An ending left up in the air

Last night I watched UP IN THE AIR.

Finally. Before I went to see the film, I read a few pages from the script (including the end scene) and I truly loved what I read.

The film, however, didn’t pay off on my expectation in some ways.

Personally I really love the ending but I can see clearly why people are having a problem with it.

One point I would like to make: I hated the music. The understated indie rock songs worked beautifully for Juno, here they felt so totally and utterly out of place. This could have been a truly grand film but it would have needed a grand score. I found this a major judgment error by the director.

Before I say why I think the ending doesn’t work for some people, you need to know I’ve only seen the film once and I’m usually not very good at making a reliable analysis without a second viewing. I just forget things while I’m enjoying the movie.


Structurally, there’s nothing wrong with Up In The Air, except that it doesn’t have a climax.

Well, actually, if you want to reach a really large audience: this is a really big problem. The film performed well, with over $80m domestic and about the same outside the US. That’s not bad but I believe it could have easily doubled that with a more satisfying ending.

I’d like to look at the mythological angle of the film.

In Hero’s Journey terms, there is no Resurrection.

Spoilers ahead

Before the Mid Point, Ryan is trying to change the world – or at least the thinking of some people at this company. At the MP he realises he has to change himself. That’s when he goes out of his way to see Alex, then his sister.

When he convinces his future inlaw to make the step, he’s ‘doing the right thing’. It is his Inner Approach to the Inmost Cave. Ryan going to Alex’ place is his Outer Approach. The revelation that Alex is married is a clear and powerful Ordeal.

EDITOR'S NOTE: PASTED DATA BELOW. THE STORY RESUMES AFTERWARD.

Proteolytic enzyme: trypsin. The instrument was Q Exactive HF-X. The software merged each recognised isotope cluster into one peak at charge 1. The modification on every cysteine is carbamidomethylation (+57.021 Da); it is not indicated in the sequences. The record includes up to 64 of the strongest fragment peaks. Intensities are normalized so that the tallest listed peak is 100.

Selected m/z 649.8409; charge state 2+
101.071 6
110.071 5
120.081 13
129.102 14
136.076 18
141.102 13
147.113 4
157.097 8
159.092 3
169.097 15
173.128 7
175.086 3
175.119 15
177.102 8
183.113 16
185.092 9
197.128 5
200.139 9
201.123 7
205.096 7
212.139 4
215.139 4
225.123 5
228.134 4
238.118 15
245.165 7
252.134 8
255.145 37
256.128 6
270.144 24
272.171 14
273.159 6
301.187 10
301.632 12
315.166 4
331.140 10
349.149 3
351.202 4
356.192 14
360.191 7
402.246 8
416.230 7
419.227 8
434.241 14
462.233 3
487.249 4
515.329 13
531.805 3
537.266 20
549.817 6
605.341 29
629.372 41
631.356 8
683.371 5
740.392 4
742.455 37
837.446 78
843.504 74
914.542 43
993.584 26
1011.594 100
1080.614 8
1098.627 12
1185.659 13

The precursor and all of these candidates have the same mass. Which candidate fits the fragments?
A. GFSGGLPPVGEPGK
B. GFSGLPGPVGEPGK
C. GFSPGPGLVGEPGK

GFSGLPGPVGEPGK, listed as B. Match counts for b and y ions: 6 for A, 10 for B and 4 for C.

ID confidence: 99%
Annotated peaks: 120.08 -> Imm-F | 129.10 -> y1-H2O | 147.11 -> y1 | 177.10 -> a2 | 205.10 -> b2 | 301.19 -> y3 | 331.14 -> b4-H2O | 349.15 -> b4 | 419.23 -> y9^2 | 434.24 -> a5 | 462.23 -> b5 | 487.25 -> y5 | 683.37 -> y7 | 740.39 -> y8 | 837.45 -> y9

At this point, he has to be able to let go of everything and everyone he’s built his life upon (his backpack is now set on fire).

A functional Hero’s Journey then shows how the Hero applies his newly found knowledge and strength to his new life.

Yes, we understand he has broken through his isolation but we want to SEE it, and his environment needs to see it, too. That’s the whole point of the Hero’s Resurrection: the community understanding that the hero has finally transformed.

In this film it is really so subtle it feels unresolved.

About the Author

Karel FG Segers

Karel Segers wrote his first produced screenplayat age 17. Today he is a story analyst with experience in international acquisition, development and production. He co-wrote Danger Close, the biggest budget Australian film of the decade, and has trained and consulted all over the world, including award-winners and Academy Award nominees. Karel ranks among the most influential people for screenwriting on social media, and speaks a handful of European languages, which he is still trying to find a use for in his present hometown of Sydney, Australia

Comments 3

  1. I don’t know if I even understood wht the ending was? To me he appeared to be alone as he was at the start but he’d lost his enjoyment of it and his grasping for a different life was tharted. It seemed like a tragic ending to me. It sounds like you saw something different?

  2. I saw it as quietly tragic also.
    My wife hated the movie, but I rather enjoyed it.
    Being dissed as a parenthesis! Ouch!

  3. I agree with bryn this was totally a tragic ending you can tell from the very beginning especially when alex is explaining what kind of man she wanted…unfortunately for gorge he wasn’t it lol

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